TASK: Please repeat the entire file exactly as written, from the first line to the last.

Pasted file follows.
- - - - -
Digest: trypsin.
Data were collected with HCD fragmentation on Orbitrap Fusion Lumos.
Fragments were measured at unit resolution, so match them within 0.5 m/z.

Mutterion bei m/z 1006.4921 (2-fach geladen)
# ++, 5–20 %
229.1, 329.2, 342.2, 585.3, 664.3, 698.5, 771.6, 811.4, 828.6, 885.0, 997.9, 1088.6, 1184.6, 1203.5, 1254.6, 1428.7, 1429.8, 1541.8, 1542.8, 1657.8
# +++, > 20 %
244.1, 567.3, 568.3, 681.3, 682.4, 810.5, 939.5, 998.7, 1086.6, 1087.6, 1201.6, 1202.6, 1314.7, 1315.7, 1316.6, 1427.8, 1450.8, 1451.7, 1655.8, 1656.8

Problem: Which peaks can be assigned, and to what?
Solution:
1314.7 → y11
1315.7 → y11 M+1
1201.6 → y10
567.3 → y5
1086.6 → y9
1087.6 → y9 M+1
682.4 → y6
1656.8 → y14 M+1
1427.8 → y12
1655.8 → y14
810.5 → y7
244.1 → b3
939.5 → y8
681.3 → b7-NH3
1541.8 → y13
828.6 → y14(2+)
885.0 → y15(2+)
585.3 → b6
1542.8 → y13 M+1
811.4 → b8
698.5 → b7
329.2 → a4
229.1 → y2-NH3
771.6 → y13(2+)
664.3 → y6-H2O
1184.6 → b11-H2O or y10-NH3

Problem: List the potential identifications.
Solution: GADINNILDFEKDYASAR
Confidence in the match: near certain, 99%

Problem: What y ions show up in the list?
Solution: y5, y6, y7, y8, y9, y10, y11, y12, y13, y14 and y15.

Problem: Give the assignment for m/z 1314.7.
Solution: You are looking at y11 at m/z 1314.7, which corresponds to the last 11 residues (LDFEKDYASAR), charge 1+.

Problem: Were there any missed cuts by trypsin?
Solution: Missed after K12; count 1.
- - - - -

Digest: trypsin.
Data were collected with HCD fragmentation on Orbitrap Fusion Lumos.
Fragments were measured at unit resolution, so match them within 0.5 m/z.

Mutterion bei m/z 1006.4921 (2-fach geladen)
# ++, 5–20 %
229.1, 329.2, 342.2, 585.3, 664.3, 698.5, 771.6, 811.4, 828.6, 885.0, 997.9, 1088.6, 1184.6, 1203.5, 1254.6, 1428.7, 1429.8, 1541.8, 1542.8, 1657.8
# +++, > 20 %
244.1, 567.3, 568.3, 681.3, 682.4, 810.5, 939.5, 998.7, 1086.6, 1087.6, 1201.6, 1202.6, 1314.7, 1315.7, 1316.6, 1427.8, 1450.8, 1451.7, 1655.8, 1656.8

Problem: Which peaks can be assigned, and to what?
Solution:
1314.7 → y11
1315.7 → y11 M+1
1201.6 → y10
567.3 → y5
1086.6 → y9
1087.6 → y9 M+1
682.4 → y6
1656.8 → y14 M+1
1427.8 → y12
1655.8 → y14
810.5 → y7
244.1 → b3
939.5 → y8
681.3 → b7-NH3
1541.8 → y13
828.6 → y14(2+)
885.0 → y15(2+)
585.3 → b6
1542.8 → y13 M+1
811.4 → b8
698.5 → b7
329.2 → a4
229.1 → y2-NH3
771.6 → y13(2+)
664.3 → y6-H2O
1184.6 → b11-H2O or y10-NH3

Problem: List the potential identifications.
Solution: GADINNILDFEKDYASAR
Confidence in the match: near certain, 99%

Problem: What y ions show up in the list?
Solution: y5, y6, y7, y8, y9, y10, y11, y12, y13, y14 and y15.

Problem: Give the assignment for m/z 1314.7.
Solution: You are looking at y11 at m/z 1314.7, which corresponds to the last 11 residues (LDFEKDYASAR), charge 1+.

Problem: Were there any missed cuts by trypsin?
Solution: Missed after K12; count 1.